Bitcoin Transactions and their role in the bigger pictureBitcoin is comprised of a few major pieces: nodes and a blockchain. The role of a typical node is to maintain its own blockchain version and update it once it hears of a “better” (longer) version. Simply put, the blockchain has blocks, and blocks have transactions. With this simplified but accurate picture in mind, you might be wondering what exactly a transaction is made out of.
- How will understanding transactions help me to become a better blockchain developer?
- How do transactions allow me to transfer some bitcoin to a friend?
A deeper look into Bitcoin transactionsLet’s understand the mechanics of a real bitcoin transaction. We’ll use the image above as a reference. If you were to cut open a typical bitcoin transaction, you’d end up with three major pieces: the header, the input(s), and the output(s). Let’s briefly look at the fields available to us in these sections, as they’ll be important for discussion. Note that these are the fields that are in a so-called raw transaction. Raw transactions are broadcast between peers when a transaction is created. The Header
- hash: The hash over this entire transaction. Bitcoin generally uses hash values both a pointer and a means to check the integrity of a piece of data. We’ll look at this more in the next section.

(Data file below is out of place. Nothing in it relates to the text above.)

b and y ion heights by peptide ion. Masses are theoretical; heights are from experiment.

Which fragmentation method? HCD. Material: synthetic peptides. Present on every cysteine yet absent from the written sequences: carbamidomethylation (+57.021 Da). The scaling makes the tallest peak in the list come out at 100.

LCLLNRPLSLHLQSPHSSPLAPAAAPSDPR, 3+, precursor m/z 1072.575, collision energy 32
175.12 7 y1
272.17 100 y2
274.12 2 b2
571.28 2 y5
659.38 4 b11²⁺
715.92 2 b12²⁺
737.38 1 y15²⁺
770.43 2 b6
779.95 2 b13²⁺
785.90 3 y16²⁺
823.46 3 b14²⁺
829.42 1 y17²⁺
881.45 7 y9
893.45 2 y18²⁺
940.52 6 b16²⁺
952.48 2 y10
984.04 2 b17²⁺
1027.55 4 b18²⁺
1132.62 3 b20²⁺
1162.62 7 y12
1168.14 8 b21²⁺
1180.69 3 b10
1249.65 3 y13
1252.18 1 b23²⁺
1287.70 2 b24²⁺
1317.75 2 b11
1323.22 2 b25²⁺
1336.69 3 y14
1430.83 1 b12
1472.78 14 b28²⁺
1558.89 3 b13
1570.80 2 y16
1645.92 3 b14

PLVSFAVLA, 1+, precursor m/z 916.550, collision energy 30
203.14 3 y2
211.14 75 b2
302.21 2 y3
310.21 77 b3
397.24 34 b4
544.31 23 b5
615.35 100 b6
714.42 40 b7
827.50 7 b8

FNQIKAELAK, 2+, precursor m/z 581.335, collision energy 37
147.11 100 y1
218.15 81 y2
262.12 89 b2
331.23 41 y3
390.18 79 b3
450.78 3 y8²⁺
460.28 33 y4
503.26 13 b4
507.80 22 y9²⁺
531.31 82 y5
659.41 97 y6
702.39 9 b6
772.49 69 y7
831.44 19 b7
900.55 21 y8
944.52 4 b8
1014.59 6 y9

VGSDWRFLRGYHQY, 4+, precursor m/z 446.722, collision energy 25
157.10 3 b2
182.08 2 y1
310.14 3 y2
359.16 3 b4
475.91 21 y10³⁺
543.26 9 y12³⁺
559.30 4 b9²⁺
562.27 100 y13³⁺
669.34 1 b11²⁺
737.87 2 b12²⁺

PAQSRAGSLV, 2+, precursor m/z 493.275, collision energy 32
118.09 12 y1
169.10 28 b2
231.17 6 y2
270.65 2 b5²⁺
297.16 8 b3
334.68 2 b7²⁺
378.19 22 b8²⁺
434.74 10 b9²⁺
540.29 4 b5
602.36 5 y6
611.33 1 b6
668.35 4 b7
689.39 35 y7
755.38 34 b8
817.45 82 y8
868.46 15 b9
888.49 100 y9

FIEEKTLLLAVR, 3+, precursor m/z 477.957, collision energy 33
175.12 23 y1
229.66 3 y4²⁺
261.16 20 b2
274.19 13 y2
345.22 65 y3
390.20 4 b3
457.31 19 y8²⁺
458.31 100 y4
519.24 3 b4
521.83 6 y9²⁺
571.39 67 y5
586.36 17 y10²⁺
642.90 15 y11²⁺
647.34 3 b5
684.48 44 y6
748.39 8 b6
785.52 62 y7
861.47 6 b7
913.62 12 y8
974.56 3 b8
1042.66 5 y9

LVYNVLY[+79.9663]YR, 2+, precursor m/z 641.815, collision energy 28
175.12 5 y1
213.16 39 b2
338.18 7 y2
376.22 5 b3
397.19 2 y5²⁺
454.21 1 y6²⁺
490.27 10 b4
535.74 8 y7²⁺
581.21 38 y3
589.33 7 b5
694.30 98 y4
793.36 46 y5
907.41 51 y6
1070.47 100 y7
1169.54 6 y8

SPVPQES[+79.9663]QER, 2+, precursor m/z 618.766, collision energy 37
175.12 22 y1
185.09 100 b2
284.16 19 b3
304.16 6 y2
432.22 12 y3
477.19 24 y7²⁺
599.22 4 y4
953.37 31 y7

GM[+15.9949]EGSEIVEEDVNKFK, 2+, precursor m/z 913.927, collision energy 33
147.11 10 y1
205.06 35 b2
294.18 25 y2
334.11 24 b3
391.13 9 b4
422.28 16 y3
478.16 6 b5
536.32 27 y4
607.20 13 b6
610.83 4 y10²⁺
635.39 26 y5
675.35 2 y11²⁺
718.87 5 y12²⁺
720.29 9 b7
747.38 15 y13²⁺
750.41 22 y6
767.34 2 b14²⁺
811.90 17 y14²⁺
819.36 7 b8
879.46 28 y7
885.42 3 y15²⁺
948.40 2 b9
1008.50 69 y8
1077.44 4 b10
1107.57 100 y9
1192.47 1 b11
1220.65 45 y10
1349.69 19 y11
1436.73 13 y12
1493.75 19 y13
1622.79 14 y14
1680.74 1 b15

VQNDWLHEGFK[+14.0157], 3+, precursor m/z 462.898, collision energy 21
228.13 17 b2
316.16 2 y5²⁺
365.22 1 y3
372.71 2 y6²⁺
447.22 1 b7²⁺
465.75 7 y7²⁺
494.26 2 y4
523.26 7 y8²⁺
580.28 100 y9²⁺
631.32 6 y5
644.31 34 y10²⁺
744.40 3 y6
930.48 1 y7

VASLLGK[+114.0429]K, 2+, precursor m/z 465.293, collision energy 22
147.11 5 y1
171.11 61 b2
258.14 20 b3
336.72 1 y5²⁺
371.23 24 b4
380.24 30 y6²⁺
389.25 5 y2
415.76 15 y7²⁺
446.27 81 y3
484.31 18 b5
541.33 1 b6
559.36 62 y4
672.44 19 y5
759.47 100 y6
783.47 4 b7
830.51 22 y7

- ver: The version number that should be used to verify this block. The latest version was introduced in a soft fork that became active in December 2015.
- vin_sz: The number of inputs to this transaction. Similarly, vout_sz counts the number of outputs.
- lock_time: We’ll look at this more in later articles, but this basically describes the earliest time at which a block can be added to the blockchain. It is either the block height or a unix timestamp.
- previous output hash: This is a hash pointer to a previously unspent transaction output (UTXO). Essentially, this is money that belongs to you that you are about to spend in this transaction.
- n: An index into the list of outputs of the previous transaction. This is the actual output that you are spending.
- scriptSig: This is a spending script that proves that the creator of this transaction has permission to spend the money referenced by 1. and 2.
- value: The amount of Satoshi being spent (1 BTC = 100,000,000 Satoshi).
- scriptPubKey: The second of two scripts provided in a bitcoin transaction, which points to a recipient’s hashed public key. More on this in the last section of this article.
Transaction verificationOne of the jobs of a bitcoin node is the verify that incoming transactions are correct (data hasn’t been tampered with, money isn’t being created, only intended recipients spend UTXOs, etc). A more exhaustive list can be found online, but I’ll list out a few of the important ones here:
- All outputs claimed by inputs of this transaction are in the UTXO pool. Unspent outputs can only ever be claimed once.
- The signatures on each input are valid. More precisely, we’re saying that the combined scripts return true after executing them one after the other. More on this in the last section.
- No UTXO is spent more than once by this transaction. Notice how this is different than the first item.
- All of the transaction’s output values are non-negative.
- The sum of this transaction’s input values is greater than the sum of its output values. Note that if the numbers are different, the difference is considered to be a transaction fee that can be claimed by the miner.